New York, Metropolitan Opera: “Jenufa”

New York, Metropolitan Opera: “Jenufa”

New York, Metropolitan Opera, 2015/2016
“JENUFA”
Opera in three acts. Libretto by the composer Leoš Janáček, after the play Její pastorkyňa (Her Stepdaughter) by Gabriela Preissová.
Jenůfa OKSANA DYKA
Grandmother Buryja HANNA SCHWARZ
Laca Klemeň DANIEL BRENNA
Jano YING FANG
Foreman BRADLEY GARVIN
Kostelnička Buryja KARITA MATTILA
Števa Buryja JOSEPH KAISER
Barena DISELLA LARUSDOTTIR
Old Shepherdess MARIA ZIFCHAK
Mayor RICHARD BERNSTEIN
Mayor’s Wife ELIZABETH BISHOP
Karolka CLARISSA LYONS
Aunt SARA COUDEN
Metropolitan Opera Orchestra & Chorus
Conductor David Robertson
Production Olivier Tambosi
Set and Costume Designer Frank Philipp Schlössmann
Lighting Designer Max Keller
New York, November 3, 2016
Leoš Janáček
(1854-1928) is an important figure of Czech musical nationalism. However, when “Jenufa” debuted at the Metropolitan Opera in 1924, it was not well received. The critics were only impressed by Janáček‘s use of “authentic” folk music. In reality, the melodies were of his own invention.  Since then, his work has gained in popularity, but, in the United States, he is still not widely known. This is unfortunate, as Janáček‘s operas display a dramatic sensitivity, and a musical theatricality to rival other great composers like Puccini. “Jenufa” is essentially Czech verismo. The opera centers on the Kostelnička, the matriarch of a prominent family in rural Moravia. When her teenage stepdaughter Jenufa becomes pregnant out of wedlock, Kostelnička is driven to kill the newborn in order the save the family’s honor.  Therefore, the opera is similar to other famous works of the Italian verismo movement like “Cavalleria Rusticana” which aim to remove the illusion of simplicity from everyday life.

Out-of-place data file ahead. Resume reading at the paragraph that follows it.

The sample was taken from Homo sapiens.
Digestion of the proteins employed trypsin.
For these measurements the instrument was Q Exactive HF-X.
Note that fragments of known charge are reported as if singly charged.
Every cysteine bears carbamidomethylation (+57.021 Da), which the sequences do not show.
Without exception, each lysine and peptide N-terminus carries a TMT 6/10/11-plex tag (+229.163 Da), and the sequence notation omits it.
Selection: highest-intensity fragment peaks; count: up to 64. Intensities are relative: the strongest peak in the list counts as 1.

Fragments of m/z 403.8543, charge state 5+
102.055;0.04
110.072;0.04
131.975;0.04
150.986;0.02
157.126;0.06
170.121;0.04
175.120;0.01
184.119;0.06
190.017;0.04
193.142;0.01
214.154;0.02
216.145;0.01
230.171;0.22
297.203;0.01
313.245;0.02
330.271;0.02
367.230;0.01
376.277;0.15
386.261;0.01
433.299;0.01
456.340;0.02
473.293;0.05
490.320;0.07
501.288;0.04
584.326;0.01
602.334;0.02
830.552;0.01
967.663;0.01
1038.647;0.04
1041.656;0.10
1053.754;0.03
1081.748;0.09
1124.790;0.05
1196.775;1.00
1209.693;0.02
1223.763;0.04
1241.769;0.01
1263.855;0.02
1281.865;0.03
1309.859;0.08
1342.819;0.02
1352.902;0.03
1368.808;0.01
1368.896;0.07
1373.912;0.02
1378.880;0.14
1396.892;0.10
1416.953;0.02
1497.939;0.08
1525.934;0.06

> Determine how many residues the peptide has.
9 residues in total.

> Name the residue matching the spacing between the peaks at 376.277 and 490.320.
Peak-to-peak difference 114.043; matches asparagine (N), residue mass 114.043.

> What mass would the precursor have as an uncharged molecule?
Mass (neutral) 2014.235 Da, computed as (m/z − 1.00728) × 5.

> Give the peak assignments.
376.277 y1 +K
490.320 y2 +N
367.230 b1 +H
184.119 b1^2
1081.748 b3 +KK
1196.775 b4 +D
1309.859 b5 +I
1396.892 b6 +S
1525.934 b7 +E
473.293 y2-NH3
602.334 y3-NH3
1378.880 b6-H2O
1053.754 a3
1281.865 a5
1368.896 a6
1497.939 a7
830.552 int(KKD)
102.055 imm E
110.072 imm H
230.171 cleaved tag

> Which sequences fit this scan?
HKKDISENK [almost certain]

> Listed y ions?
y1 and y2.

David Robertson gave a sensitive reading of Janáček’s score.  He was alert to the swift changes in mood that make this drama so compelling.  Karita Mattila as Kostelnička returns to an opera that she owned as the title character.  She’s known for her intense portrayals of such nuanced characters as Salome and Donna Anna.  Here she did not disappoint, her Kostelnička was a sympathetic, tragic figure.  You may not agree with her decision to kill her grandchild, but you understood why she needed too. Mattila has not been at The Met in recent seasons and it was good to see that her voice hasn’t lost any of its body. In the title role, Oksana Dyka, gave an uneven performance.  She brought a level of physicality to her acting that was enjoyable to watch and when called for it, she could sustain a high note that soared over the orchestra, but in general her voice sounded strident which might not be in keeping with a naïve pregnant teenager. In the role of Laca, Jenufa’s ever patient suitor, Daniel Brenna made good use of his profound tenor.  He spent the evening channeling John Vicars, which was thrilling. It was a great night for the smaller roles as well.  Ying Fang, graduate of the Lindermann Young Artist Development Program, as Juno the shepherd who Jenufa taught to read has great promise.  As the mayor, Richard Bernstein sang strongly and Clarissa Lyons who played his daughter, was sweet and sufficiently naive.  Hanna Schwarz as Grandmother Buryja had great presence and depth of voice.  Olivier Tambosi’s production is sparse enough to bring the music and drama into focus.  For the most part Frank Philipp Schlössmann’s sets and costumes deliver on the perimeters set out by the libretto, although the big cradle-shaped rock in the middle of the Kostelnička’s house in Act II might too symbolistic.  Photo Ken Howard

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